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This month’s missive is about the “B” word I’m afraid.

I have tried to avoid mentioning it but to be honest it is now impossible.  For the last couple of years the “believers” have been telling us we would be entering a new and better world and once everyone was on board and the old rule book torn up everything in the garden would be rosy.  However what has happened in the past twelve months means even they must be having serious doubts now.

Yes, I am referring to Bitcoin.  It is coming up to a year since the price of Bitcoin peaked at $19,665 whereas at the time of writing it is sitting at just under $4,000.  For those less able at arithmetic this equates to a fall of nearly 80%, and it is fair to say the bubble has well and truly burst.

In the early days of Bitcoin it became popular with those of a criminal persuasion as a way to hide and launder cash.  It became the currency of choice for those dealing in the “dark web” and in fact it was by reading an article about these criminal activities that I first became aware of Bitcoin and cryptocurrencies in general.

The truth is like all bubbles some people got very rich and those late to the party lost their shirts.  In this respect it is little different from previous bubbles.  What is widely regarded as the first financial bubble was in the 1630’s in Dutch Tulip Bulbs.  This reached such frenzy that at its peak in the winter of 1636 individual bulbs were being traded at a price equivalent to seven years earnings for a skilled worker.  Three months after the peak the price of bulbs had fallen by over 99%.

What causes such mania is heavily debated but we all lived through the dot-com bubble and can probably remember what that felt like.  It starts with a gradual increase in an asset’s price which creates a snowball effect which encourages more investors to join in.  This pushes the price up further reinforcing the belief that the investment can’t fail and that old rules, such as valuations, don’t apply.

At its peak investors become almost evangelical in their beliefs spouting about how the world has changed and that those disagreeing with them “just don’t get it”.  The continuing increase in prices puts pressure on those who believe the emperor has no clothes and in the late 1990’s led to claims that the likes of Warren Buffet and Neil Woodford, both dot-com doubters, had lost it and were “dinosaurs”.

We saw the same with cryptocurrencies with articles stating in the future we would all be paid in Bitcoin and the current banking system was going to disappear.  We have also seen the introduction of nearly 200 cryptocurrency “cash machines”, mainly in convenience stores, which must have proved very handy for those wanting to launder their ill-gotten gains as they can get cigarettes and a bottle of wine at the same time.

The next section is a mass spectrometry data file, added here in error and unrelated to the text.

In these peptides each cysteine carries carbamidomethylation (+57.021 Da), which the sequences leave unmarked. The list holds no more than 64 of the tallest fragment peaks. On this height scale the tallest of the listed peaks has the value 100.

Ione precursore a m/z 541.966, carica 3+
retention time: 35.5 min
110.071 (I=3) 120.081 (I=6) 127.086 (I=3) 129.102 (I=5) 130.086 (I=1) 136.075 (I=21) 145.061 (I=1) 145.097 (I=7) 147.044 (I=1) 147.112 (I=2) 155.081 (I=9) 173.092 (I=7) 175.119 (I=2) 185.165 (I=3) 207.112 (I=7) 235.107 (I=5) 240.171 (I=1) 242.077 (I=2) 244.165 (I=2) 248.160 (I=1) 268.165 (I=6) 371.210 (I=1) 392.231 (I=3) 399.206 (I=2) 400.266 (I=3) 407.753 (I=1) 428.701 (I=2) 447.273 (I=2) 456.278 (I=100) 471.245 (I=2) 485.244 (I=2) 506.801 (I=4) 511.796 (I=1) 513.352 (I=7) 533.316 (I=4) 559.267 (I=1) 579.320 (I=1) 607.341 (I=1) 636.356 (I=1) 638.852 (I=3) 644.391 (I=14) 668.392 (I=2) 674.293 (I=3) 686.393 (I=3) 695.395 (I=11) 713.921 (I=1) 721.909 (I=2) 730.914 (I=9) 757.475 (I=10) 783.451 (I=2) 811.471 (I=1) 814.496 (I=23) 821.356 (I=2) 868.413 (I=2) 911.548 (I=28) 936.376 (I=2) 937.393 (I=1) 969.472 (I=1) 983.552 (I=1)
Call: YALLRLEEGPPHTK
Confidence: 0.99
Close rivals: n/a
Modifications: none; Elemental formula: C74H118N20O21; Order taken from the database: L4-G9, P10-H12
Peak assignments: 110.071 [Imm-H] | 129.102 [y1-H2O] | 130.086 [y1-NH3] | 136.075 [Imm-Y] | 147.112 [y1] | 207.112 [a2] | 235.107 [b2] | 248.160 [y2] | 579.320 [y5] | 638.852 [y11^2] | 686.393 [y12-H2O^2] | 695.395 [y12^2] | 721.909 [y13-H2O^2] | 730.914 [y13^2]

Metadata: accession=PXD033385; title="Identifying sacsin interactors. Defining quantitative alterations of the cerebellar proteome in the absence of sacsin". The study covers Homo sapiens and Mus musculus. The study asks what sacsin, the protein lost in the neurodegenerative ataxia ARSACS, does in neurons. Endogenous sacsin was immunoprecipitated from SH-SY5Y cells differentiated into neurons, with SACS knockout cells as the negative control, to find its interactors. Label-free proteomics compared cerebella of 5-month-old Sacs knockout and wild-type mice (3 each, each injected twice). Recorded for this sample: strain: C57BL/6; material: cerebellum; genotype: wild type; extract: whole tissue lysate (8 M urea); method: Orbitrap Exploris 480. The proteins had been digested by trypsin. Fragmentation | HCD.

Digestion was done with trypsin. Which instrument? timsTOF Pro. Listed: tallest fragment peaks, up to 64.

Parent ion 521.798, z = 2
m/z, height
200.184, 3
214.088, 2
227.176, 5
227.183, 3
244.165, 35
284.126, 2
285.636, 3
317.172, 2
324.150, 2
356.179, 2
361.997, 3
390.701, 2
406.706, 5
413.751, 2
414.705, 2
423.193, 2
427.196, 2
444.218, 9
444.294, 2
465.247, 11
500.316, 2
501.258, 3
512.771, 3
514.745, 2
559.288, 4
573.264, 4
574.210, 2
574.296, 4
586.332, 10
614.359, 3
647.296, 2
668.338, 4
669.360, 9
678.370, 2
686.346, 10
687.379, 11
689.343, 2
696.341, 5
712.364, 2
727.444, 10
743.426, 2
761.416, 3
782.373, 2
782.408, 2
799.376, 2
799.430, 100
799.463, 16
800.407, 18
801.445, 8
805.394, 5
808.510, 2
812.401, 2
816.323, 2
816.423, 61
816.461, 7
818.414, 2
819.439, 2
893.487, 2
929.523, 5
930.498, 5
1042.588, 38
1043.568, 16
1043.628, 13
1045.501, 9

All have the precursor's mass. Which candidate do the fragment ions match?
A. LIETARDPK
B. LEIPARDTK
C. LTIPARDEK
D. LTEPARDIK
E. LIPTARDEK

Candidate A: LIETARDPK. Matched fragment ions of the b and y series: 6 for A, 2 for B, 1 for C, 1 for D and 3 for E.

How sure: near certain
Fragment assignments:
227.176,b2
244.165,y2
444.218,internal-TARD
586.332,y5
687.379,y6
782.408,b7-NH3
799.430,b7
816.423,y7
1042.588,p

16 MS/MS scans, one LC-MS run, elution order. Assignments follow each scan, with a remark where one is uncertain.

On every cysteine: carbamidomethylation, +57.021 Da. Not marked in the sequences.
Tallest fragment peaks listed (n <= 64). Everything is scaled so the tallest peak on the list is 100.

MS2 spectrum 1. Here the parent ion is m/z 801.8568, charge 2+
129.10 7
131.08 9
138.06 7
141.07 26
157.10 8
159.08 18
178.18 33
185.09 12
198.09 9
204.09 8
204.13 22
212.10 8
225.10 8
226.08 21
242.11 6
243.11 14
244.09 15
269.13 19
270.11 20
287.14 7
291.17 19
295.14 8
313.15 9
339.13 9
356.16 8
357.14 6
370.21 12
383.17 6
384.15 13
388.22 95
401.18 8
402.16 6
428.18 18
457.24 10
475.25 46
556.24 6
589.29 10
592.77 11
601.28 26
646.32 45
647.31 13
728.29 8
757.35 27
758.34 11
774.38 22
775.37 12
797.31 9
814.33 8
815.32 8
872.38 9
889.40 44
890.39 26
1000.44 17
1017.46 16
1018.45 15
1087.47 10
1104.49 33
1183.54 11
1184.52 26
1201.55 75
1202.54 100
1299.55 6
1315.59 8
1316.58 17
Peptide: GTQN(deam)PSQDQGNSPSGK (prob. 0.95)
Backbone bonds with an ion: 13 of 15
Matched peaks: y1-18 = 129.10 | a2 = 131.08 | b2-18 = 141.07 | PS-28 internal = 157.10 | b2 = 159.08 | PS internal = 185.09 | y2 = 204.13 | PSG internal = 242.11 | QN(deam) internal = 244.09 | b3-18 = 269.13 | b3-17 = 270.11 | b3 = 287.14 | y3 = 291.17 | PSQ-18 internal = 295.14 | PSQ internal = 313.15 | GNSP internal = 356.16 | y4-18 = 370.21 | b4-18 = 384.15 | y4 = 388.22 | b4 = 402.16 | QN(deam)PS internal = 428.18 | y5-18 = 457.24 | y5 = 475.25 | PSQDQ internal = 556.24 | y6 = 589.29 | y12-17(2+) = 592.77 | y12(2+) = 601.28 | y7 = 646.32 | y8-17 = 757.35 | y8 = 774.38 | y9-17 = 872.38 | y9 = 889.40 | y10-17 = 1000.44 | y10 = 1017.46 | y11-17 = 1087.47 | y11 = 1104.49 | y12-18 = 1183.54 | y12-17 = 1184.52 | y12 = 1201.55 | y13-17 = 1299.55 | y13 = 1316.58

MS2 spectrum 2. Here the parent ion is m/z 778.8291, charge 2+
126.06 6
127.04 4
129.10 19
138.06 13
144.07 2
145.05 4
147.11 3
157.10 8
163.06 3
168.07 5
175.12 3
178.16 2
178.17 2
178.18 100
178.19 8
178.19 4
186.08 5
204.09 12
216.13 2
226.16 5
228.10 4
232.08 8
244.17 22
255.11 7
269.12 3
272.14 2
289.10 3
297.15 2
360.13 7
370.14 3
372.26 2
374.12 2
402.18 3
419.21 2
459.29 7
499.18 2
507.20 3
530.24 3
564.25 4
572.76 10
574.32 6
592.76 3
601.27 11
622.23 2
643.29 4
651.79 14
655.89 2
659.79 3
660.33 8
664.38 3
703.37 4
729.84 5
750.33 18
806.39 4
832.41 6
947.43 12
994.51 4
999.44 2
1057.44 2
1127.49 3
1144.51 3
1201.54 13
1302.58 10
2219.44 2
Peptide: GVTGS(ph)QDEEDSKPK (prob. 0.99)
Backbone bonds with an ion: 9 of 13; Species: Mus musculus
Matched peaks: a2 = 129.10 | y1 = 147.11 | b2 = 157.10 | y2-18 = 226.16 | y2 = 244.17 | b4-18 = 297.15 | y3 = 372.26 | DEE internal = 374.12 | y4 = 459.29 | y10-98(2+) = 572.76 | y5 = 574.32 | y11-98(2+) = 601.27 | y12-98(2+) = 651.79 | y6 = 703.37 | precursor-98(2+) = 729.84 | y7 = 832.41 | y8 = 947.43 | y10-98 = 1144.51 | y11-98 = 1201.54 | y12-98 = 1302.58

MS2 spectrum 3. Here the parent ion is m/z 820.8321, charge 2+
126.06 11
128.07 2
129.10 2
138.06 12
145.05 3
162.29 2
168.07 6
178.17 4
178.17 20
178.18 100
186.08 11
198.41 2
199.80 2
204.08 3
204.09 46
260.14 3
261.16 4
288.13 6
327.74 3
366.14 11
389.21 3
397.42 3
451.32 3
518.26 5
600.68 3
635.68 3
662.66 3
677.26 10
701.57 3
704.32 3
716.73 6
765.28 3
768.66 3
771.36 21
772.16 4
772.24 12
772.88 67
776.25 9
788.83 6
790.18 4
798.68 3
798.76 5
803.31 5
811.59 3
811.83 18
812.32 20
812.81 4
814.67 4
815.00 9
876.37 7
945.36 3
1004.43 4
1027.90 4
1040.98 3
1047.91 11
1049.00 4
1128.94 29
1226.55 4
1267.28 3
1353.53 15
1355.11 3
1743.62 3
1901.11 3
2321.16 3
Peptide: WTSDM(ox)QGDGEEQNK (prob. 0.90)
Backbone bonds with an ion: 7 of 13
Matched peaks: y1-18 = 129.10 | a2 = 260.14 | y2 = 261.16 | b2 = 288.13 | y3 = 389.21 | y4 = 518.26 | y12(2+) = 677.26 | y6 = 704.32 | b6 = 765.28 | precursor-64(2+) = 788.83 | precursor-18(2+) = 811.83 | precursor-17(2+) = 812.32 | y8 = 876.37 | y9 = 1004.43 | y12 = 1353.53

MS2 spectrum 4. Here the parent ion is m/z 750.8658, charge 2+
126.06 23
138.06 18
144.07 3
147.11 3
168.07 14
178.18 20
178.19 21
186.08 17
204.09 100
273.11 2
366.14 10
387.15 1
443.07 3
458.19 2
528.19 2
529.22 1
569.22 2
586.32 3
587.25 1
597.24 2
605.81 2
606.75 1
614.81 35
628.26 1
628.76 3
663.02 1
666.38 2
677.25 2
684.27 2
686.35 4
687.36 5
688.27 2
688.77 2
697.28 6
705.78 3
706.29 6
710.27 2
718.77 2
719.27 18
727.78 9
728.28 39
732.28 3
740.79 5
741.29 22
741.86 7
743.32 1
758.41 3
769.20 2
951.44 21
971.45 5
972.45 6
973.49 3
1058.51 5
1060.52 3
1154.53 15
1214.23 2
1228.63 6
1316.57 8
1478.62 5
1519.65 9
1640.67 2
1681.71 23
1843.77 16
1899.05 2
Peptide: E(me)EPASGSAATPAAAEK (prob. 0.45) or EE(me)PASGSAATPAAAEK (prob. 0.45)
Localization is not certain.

Ironically on almost the same day as the price of Bitcoin peaked, MoneyWeek (my favourite contrary indicator) had a drawing of Santa on the cover with a sack of Bitcoin and the headline “The gift that keeps giving”.  It also included a two page article espousing Bitcoin and saying the doubters didn’t understand the world had changed and you should jump on as it could be “the greatest bubble in history”.  I will avoid naming the writer (a chief investment officer at a fund management group no less) to avoid embarrassment, but if you changed the words Bitcoin for dot-com the article could have been written eighteen years ago.

So what is the point of this history lesson?  Well apart from making you feel good that you didn’t get sucked into the hype (hopefully) it is also to give you reassurance that the recent stock market falls are definitely not the start of a bubble bursting (you need euphoria before that happens and I haven’t seen that since 2000).  Instead they are typical market movements that probably are overdue and nothing for a long term investor to worry about.

Steve
Author
Steve Forbes
Managing Director
Alan Steel Asset Management Ltd is authorised and regulated by the Financial Conduct Authority

The Financial Conduct Authority does not regulate tax advice

This letter is the personal view of Steve Forbes. Please check the appropriateness to your individual position with your adviser before taking or refraining from any action.